X-Ray Emission Produced by a Relativistic Beam of Runaway Electrons
Accelerated by Quasi-Electrostatic Thundercloud Fields
N. G. Lehtinen, M. Walt, U. S. Inan, T. F. Bell, V. P. Pasko
In an experiment described by Fishman et al.
(1994), high energy
photons of atmospheric origin
were detected by the Burst and Transient Source
Experiment (BATSE) detectors, located on the Compton Gamma Ray
Observatory (CGRO). In this paper we assess the possibility that the
bursts may be bremsstrahlung produced by relativistic (> 1 MeV) runaway
electron beams accelerated in an avalanche process by quasi-static
thundercloud fields. We consider the height-dependent density profile
of the relativistic electrons specified as a function of time in the
context of a previously reported runaway model (Bell et al., 1995).
The electron beam is modeled as
a vertical cylinder with radius 10 km, and numerical estimates are
provided of x-ray fluxes which would be observed at the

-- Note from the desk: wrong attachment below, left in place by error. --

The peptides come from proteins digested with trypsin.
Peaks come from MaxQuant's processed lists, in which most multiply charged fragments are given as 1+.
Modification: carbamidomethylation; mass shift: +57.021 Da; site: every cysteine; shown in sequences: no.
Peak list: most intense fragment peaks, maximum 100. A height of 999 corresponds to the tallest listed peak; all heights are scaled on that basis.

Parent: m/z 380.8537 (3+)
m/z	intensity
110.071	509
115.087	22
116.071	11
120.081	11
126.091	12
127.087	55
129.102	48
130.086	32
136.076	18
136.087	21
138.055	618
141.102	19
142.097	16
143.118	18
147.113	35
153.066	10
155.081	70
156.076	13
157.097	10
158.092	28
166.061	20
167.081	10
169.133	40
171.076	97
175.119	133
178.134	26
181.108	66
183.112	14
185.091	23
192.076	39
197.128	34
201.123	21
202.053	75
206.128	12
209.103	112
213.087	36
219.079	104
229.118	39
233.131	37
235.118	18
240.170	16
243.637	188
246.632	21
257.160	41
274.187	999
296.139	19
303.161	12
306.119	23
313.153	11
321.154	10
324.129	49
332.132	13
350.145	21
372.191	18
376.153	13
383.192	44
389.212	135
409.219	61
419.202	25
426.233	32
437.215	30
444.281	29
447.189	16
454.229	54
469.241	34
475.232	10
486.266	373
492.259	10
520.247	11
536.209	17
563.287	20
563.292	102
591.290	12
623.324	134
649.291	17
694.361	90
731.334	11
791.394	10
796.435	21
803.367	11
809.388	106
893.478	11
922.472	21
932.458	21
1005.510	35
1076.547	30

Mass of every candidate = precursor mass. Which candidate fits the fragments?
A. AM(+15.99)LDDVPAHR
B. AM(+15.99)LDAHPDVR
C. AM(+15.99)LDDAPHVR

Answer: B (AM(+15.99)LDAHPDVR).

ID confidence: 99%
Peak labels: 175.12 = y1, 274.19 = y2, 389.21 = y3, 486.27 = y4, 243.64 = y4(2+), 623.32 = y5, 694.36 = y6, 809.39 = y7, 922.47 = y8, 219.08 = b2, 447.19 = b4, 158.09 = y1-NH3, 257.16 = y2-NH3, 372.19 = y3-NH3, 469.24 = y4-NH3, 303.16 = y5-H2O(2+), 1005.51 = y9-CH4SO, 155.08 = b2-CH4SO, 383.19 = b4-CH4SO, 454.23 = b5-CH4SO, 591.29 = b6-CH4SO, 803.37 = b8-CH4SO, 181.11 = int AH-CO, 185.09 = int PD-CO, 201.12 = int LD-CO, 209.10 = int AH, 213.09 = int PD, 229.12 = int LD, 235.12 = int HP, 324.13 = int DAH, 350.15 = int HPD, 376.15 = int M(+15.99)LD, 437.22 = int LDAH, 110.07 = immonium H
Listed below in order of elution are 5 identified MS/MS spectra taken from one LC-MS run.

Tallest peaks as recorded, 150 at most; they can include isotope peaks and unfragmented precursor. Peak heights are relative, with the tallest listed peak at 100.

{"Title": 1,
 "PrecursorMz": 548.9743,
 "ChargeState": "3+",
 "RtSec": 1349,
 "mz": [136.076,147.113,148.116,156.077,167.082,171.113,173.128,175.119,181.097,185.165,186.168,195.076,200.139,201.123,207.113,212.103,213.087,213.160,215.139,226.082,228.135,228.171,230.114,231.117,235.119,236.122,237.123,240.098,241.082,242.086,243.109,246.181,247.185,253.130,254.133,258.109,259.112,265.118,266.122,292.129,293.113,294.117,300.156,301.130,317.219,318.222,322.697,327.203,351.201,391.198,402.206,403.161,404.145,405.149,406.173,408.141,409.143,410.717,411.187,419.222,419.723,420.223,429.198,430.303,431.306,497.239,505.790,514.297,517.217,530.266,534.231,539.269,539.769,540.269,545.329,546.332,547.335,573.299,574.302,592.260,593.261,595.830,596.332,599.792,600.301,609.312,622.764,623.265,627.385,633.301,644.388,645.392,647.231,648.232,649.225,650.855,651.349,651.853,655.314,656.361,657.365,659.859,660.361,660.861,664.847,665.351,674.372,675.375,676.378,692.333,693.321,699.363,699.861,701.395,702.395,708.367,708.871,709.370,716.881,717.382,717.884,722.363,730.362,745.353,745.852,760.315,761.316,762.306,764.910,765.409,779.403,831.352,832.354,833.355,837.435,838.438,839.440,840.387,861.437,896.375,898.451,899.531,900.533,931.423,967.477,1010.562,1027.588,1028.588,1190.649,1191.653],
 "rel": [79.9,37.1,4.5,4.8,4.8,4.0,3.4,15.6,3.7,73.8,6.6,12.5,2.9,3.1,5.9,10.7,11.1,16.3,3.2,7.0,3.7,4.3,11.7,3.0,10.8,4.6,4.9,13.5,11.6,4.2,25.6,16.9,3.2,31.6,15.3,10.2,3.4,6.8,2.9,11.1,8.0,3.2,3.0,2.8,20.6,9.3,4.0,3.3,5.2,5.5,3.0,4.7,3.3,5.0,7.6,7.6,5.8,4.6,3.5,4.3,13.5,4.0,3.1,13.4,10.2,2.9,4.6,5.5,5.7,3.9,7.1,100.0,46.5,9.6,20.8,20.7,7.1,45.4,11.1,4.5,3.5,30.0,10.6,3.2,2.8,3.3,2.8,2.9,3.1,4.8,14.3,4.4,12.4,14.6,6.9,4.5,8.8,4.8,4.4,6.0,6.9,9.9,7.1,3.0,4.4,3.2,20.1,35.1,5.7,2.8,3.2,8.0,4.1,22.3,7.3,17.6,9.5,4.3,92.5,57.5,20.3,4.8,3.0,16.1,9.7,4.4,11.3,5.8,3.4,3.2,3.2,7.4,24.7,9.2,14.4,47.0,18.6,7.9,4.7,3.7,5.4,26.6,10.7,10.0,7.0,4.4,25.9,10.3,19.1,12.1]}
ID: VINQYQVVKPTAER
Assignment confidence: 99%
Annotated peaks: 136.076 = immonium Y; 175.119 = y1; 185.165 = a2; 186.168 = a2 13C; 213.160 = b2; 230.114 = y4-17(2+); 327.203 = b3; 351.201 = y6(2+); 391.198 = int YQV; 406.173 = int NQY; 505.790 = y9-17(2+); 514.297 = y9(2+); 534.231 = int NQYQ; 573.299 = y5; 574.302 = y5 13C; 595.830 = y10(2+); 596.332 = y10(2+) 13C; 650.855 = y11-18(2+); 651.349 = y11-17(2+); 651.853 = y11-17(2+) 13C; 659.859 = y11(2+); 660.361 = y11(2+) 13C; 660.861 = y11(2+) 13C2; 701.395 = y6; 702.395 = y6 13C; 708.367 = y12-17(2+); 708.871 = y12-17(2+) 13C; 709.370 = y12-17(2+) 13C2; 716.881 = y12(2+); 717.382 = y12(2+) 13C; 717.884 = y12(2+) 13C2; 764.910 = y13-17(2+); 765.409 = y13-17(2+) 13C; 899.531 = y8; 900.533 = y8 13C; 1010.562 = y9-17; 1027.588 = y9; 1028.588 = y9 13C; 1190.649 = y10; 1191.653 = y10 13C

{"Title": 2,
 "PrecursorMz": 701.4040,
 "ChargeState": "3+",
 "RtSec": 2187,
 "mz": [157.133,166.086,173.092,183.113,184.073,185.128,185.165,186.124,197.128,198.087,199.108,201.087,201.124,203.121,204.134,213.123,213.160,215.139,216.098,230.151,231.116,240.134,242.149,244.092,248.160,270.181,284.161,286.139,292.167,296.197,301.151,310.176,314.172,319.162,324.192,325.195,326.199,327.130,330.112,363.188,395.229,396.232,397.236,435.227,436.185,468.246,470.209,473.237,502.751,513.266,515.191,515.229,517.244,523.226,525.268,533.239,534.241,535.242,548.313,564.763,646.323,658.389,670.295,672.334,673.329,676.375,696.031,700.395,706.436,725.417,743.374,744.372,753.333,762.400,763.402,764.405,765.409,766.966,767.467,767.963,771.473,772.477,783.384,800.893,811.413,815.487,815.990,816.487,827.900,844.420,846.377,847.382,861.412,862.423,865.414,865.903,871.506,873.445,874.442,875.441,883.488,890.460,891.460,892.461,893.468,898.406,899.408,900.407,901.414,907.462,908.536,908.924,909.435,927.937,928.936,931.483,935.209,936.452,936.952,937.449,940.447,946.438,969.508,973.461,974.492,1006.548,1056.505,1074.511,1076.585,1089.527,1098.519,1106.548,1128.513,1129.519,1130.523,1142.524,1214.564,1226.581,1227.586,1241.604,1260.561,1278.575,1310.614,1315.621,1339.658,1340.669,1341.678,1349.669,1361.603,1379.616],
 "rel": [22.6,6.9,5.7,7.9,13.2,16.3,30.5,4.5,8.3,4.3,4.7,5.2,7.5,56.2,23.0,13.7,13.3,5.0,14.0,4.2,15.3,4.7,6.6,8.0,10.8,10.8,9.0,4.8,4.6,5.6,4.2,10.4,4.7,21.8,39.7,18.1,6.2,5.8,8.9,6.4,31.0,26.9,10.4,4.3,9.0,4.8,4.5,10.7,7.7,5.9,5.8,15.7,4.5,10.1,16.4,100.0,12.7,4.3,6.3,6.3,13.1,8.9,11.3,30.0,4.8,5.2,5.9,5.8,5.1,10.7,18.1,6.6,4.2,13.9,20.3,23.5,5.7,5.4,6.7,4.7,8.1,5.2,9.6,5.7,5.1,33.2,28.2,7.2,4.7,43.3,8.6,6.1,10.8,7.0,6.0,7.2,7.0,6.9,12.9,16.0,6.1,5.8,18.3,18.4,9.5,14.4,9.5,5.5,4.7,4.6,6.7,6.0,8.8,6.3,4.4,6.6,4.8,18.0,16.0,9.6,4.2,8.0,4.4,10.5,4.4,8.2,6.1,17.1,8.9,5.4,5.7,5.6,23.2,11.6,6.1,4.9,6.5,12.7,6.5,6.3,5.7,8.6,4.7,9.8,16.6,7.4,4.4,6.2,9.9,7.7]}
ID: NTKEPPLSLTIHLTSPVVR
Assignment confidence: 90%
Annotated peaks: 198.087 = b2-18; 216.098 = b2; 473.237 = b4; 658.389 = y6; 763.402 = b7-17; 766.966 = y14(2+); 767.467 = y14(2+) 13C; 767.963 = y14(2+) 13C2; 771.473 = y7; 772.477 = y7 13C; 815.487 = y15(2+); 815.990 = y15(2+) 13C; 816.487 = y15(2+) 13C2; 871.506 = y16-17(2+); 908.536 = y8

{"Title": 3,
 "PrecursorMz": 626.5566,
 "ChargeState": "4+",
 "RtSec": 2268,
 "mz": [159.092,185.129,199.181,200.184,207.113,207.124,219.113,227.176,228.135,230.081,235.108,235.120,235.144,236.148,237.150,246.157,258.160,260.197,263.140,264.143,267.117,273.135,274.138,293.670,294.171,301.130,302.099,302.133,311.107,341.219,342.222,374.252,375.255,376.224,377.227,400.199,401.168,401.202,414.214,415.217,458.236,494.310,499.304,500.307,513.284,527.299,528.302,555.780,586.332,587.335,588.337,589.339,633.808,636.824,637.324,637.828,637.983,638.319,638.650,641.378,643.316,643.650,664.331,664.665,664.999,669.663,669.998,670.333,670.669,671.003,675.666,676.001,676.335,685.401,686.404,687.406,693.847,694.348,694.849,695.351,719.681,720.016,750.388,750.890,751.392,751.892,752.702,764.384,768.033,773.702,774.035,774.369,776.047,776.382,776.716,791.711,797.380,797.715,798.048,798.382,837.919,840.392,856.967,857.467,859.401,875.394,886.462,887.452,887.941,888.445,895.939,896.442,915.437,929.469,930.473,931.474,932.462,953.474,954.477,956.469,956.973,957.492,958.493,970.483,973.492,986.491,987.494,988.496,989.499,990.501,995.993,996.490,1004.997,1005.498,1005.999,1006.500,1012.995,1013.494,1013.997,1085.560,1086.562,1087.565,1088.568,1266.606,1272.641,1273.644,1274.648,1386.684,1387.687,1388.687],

The predicted x-ray fluxes at the satellite altitude and
at horizontal distances of up to 500 km from the source are found to be
comparable to the experimental data.
STAR Laboratory, Stanford University, Stanford, CA 94305
Figure. The photon fluence (flux integrated over
time in the impulse) as a function of the initial thundercloud charge,
found for BATSE energy ranges at the point exactly above the source.
(satellite height is 500 km)
Bell, T. F., V. P. Pasko, and U. S. Inan, Runaway electrons
as a source of Red Sprites in the
mesosphere, Geophys. Res. Lett., 22, 2127, 1995.
Fishman G. J. et al., Discovery of Intense Gamma-Ray Flashes of
Atmospheric Origin, Science, 264, 1313, 1994.